Completely removing accidentally committed files from the Git history

Completely removing accidentally committed files from the Git history

You've accidentally added and committed a large binary file or several large files to a Git repository? And to make things even worse, you've already pushed your changes to the remote?

The most important thing is to understand that simply deleting the files with a subsequent commit is not going to help you: The files will still be part of the repository's history, blowing up its size. So you'll need to remove them from the history as well.

If you Google around, there are lots of different solutions, ranging from plain git calls over custom scripts to full-fledged tools. However, as long as you're on a branch whose history you can modify without causing trouble for others (i.e., you can force-push without creating a mess), it's not that dire. If you haven't pushed anything yet to a remote repository, even better.

Please note that I wrote up this post as a personal reference and to share with students, collaborators, and colleagues. It assumes that you are reasonably familiar with Git. If you're not certain that you understand the previous two paragraphs, please don't proceed blindly, as you'll likely lose data or irreversibly mess up the entire Git repository. (If I sent you this link personally, reach out and we'll go through the steps together.)

The problematic file(s) are in the most recent commit

Congratulations, that's the best-case scenario!

First, do a soft reset to the previous commit:

git reset --soft HEAD^

Then, inspect and verify the repository's state:

git status

Now you can unstage the problematic files:

git restore --staged PATH/OF/PROBLEMATIC/FILE(S)

Verify that all problematic files have been unstaged using git status.

At this point, you most likely want to edit your .gitignore file (or create one) to prevent the problem from re-occurring. Don't forget to add this file to the staging area!

Finally, create a new commit. You can just pull up the original git commit call and execute it again.

All that's left to do is a git push -f and you're good to go.

The commits with the problematic file(s) are buried in the branch's history

In this case, you could follow the same protocol as above: Do a soft reset to the commit right before the one that introduced the first of the problematic files, deal with them, and then replicate your commits. But this will likely either see you lose your mind trying to assemble meaningful commits using git add -p or you'll give up and simply add everything in one giant commit.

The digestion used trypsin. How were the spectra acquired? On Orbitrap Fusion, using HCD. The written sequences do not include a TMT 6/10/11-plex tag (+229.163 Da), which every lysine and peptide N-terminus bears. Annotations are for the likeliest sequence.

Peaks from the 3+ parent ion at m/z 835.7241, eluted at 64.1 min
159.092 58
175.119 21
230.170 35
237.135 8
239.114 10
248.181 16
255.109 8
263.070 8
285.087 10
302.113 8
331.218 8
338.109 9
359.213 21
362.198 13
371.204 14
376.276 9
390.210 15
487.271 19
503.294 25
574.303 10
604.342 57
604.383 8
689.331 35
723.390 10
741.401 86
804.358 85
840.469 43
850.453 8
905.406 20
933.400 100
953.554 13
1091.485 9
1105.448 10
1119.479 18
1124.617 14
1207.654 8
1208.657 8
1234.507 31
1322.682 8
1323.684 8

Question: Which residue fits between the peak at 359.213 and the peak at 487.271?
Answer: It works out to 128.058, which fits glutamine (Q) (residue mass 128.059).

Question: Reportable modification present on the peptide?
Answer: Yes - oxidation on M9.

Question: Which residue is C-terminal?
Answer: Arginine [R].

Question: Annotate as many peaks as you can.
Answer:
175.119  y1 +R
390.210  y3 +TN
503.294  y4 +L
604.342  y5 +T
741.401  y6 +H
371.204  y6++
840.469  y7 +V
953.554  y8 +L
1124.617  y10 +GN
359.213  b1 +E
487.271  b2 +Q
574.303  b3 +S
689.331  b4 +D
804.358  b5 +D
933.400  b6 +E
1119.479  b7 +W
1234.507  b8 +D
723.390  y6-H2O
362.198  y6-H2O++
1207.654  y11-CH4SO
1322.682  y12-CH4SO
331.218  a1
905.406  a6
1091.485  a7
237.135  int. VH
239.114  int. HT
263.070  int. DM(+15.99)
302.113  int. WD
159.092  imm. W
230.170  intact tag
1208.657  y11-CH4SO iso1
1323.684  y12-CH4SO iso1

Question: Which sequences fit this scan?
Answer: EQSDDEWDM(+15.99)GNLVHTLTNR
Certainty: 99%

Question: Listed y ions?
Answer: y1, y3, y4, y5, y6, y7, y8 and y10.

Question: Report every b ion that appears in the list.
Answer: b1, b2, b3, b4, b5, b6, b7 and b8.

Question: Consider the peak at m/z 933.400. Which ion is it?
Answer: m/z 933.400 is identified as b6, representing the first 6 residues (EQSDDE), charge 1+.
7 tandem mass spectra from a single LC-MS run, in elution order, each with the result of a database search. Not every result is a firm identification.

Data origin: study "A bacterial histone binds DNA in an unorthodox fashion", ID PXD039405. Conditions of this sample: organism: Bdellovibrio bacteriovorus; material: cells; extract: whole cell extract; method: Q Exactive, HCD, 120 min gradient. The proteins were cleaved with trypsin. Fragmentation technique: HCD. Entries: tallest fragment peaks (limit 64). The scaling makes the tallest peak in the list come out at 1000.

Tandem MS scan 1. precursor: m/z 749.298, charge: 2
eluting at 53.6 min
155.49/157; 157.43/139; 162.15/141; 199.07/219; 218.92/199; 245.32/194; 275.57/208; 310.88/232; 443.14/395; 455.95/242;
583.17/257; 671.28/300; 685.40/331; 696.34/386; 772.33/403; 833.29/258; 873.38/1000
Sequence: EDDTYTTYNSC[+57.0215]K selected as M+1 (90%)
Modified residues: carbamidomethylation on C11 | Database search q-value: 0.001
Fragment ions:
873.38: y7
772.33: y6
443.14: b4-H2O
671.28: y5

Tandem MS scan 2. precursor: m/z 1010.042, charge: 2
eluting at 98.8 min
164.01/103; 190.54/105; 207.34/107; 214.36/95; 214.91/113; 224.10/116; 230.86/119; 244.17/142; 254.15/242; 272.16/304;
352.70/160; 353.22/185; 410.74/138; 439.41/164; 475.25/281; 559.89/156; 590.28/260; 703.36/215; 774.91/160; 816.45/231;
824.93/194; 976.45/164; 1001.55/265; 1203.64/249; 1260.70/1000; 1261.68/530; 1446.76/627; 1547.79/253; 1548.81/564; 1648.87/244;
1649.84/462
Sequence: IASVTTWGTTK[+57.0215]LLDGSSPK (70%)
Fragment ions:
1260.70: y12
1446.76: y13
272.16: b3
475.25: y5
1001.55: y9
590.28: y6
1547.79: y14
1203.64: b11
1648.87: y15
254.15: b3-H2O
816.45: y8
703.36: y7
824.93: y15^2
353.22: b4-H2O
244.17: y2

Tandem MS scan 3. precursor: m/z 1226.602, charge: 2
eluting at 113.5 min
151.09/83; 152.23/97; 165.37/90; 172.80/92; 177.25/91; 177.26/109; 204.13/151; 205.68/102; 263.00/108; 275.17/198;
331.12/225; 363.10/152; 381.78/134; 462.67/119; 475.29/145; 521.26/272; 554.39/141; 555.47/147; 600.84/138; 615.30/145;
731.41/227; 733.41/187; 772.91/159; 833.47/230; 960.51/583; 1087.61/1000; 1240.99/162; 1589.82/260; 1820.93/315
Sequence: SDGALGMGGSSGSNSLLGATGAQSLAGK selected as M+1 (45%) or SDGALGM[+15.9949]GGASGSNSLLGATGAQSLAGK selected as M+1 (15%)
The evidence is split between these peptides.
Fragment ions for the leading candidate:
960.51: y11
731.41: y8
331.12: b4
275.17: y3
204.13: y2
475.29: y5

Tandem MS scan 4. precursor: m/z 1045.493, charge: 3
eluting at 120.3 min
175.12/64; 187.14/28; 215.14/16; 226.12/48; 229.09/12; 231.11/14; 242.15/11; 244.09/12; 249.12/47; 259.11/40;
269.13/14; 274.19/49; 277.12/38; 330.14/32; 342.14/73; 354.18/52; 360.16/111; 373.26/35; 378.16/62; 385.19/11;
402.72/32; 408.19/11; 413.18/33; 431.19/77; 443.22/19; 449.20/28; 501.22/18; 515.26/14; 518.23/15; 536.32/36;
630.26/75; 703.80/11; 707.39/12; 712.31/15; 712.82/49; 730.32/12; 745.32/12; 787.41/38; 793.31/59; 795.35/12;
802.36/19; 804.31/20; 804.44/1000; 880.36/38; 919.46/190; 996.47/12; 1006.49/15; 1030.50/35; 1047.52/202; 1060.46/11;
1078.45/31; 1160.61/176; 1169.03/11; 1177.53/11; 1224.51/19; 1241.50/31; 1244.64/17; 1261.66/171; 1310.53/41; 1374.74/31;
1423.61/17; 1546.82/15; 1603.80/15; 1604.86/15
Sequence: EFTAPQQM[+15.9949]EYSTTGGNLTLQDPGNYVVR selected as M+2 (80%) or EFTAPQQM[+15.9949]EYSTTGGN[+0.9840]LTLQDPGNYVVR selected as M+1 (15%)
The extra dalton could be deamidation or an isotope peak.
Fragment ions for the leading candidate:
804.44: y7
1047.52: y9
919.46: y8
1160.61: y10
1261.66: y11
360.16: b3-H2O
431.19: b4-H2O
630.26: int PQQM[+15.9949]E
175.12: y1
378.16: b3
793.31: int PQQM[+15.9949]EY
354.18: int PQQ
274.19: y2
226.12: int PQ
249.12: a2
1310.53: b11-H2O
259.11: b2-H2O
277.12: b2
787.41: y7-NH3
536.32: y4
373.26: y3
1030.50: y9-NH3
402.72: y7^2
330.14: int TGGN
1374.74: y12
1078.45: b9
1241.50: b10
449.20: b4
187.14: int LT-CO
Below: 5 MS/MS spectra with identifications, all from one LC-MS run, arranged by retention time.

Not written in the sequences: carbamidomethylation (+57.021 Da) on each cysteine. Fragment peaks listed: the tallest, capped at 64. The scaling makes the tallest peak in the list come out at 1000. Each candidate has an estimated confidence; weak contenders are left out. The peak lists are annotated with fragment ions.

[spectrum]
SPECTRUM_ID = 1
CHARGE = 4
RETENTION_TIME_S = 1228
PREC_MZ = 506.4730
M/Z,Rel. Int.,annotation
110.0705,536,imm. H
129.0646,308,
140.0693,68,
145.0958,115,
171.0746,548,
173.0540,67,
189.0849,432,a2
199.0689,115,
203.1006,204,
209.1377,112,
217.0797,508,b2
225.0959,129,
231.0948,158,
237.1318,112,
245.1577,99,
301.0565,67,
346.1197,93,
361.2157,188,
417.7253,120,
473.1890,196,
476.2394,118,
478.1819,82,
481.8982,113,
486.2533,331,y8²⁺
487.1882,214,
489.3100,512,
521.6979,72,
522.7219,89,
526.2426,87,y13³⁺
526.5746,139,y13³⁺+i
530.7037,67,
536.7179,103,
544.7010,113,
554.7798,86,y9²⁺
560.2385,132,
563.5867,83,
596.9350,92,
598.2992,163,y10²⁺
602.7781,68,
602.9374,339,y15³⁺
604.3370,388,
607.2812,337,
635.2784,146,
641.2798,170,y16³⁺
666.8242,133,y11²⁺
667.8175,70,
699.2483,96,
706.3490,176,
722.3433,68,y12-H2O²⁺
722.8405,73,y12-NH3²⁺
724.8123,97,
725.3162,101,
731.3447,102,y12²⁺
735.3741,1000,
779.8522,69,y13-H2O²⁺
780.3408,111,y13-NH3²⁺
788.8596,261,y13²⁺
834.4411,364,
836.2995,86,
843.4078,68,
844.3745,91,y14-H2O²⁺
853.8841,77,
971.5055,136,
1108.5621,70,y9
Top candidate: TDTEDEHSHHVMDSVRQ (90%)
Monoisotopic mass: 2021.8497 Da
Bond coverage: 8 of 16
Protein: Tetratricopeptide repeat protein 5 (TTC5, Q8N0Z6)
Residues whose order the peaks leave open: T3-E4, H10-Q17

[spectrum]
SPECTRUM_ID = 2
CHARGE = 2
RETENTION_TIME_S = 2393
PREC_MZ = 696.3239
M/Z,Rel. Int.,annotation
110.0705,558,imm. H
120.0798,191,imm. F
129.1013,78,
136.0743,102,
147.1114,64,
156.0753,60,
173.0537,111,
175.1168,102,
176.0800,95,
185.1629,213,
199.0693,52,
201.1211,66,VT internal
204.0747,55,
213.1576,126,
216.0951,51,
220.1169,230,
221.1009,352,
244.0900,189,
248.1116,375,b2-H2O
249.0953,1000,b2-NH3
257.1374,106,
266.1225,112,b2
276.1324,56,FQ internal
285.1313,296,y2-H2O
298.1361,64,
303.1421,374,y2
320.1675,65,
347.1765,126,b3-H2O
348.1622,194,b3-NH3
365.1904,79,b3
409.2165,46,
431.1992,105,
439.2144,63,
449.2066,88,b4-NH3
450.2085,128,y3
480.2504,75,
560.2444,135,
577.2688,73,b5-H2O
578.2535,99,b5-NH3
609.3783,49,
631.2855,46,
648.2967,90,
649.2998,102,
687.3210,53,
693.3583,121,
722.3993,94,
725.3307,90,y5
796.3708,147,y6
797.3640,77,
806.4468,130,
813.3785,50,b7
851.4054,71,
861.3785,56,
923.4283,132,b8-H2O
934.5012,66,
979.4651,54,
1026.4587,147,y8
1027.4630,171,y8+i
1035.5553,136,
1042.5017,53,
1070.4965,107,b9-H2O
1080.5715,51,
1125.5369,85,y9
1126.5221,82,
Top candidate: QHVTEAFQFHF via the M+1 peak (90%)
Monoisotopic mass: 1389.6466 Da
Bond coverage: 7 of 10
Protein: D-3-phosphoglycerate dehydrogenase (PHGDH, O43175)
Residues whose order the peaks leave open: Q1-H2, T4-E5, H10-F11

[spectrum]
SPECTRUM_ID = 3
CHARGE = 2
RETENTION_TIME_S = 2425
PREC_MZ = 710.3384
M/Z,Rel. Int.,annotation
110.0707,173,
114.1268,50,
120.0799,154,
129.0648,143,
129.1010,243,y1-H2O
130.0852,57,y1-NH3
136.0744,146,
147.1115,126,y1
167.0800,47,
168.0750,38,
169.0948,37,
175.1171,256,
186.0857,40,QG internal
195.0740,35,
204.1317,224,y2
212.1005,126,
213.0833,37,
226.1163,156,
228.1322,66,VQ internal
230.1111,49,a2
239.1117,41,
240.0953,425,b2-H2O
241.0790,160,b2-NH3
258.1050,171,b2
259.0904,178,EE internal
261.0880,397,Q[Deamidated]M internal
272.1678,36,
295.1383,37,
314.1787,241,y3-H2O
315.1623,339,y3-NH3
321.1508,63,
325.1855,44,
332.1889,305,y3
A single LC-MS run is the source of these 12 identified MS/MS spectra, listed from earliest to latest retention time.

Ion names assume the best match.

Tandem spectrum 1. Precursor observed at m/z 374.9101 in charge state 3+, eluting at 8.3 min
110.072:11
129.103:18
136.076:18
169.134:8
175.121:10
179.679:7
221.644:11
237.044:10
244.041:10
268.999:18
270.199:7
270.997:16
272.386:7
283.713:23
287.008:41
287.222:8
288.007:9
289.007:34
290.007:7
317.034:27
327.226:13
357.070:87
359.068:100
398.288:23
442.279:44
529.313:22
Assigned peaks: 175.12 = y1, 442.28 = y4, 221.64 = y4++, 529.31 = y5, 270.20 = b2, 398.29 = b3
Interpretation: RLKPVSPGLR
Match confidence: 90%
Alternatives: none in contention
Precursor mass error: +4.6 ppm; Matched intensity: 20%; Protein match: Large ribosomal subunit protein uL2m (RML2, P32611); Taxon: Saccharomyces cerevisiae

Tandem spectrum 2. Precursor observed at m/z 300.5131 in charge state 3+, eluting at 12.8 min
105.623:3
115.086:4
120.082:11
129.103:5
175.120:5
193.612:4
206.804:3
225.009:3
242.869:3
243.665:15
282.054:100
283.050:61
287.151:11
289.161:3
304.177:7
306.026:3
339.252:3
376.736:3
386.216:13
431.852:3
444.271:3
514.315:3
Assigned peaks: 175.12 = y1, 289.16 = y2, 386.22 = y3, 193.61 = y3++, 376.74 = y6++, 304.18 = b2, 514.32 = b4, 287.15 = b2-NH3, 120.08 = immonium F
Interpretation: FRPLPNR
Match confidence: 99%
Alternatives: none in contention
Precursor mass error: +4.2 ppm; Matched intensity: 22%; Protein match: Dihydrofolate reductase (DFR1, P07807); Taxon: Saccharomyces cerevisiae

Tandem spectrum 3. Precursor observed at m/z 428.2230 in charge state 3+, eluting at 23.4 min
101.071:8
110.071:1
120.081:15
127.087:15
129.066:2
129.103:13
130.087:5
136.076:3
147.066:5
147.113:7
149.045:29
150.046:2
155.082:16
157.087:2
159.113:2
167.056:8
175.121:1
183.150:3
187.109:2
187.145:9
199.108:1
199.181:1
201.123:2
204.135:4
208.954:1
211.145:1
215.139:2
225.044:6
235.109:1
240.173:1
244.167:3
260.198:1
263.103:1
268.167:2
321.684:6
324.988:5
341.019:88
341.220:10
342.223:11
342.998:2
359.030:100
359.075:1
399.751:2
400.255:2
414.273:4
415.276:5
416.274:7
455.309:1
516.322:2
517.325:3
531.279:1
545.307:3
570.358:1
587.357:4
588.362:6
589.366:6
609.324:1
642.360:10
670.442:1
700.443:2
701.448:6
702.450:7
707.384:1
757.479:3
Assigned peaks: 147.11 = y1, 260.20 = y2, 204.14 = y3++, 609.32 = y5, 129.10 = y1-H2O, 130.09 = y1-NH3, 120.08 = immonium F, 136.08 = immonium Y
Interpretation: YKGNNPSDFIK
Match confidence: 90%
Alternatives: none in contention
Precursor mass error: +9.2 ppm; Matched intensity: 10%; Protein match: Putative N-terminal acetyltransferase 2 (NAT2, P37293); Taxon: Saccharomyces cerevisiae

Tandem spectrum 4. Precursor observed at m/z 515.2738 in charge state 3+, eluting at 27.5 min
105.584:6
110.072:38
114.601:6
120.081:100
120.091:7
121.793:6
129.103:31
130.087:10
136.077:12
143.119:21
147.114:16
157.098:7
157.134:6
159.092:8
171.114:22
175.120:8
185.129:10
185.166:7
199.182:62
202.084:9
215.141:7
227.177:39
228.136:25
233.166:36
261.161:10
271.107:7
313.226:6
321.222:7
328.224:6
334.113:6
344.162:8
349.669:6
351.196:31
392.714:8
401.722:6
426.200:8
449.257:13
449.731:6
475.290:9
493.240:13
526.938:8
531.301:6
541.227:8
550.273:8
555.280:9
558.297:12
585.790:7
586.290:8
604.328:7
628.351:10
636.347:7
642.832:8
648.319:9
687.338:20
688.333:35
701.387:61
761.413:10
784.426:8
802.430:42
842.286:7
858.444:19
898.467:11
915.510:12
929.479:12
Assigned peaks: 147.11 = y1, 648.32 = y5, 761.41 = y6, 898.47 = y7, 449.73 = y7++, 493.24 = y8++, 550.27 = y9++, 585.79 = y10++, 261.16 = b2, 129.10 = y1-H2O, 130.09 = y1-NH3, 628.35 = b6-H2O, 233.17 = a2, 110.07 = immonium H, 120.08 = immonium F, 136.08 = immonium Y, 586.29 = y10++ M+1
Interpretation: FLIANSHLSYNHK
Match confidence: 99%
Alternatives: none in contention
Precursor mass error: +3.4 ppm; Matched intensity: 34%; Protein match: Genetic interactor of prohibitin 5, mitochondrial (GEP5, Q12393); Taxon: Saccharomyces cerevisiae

There is a much more convenient solution using an interactive rebase. I learned this from the Microsoft Azure Repos documentation.

Here's the short version:

First, figure out the most recent "good" commit (the one before the commit that added the first problematic file) using git log or gitk. You'll need the first handful of characters of the commit hash.

Second, inspect the history of your branch (again, using git log or gitk, or by browsing it on GitHub or GitLab) and note down which commits introduced problematic files. (Alternatively, you can also mark all commits as edit during the interactive rebase in the next step and inspect the history as you're rewriting it. However, I strongly recommend you go in with a clear plan and complete understanding of the entire history you're about to modify.)

Third, start an interactive rebase of your branch onto this commit:


A text editor will come up that shows all commits between the "good" commit and the one you're currently on. By editing the text file presented to you, you can select which commits to keep (pick), to omit entirely (drop), or to amend (edit). The full list of commands available is included in the file Git presents to you.

Saving the file and closing the text editor starts the rebase process. From here on out, it works like a standard rebase. The only exception is that Git stops to allow you to modify the commits you marked as edit before the rebase continues. Note that even though you're "rebasing the branch on itself", conflicts might still occur if you've dropped intermediate commits.

Don't forget to edit your .gitignore file (or create one) to prevent the problem from re-occurring. (And don't forget to commit it at some point!)

Once the rebase has been completed and you've verified that the history no longer includes the problematic files, git push -f and you're good to go.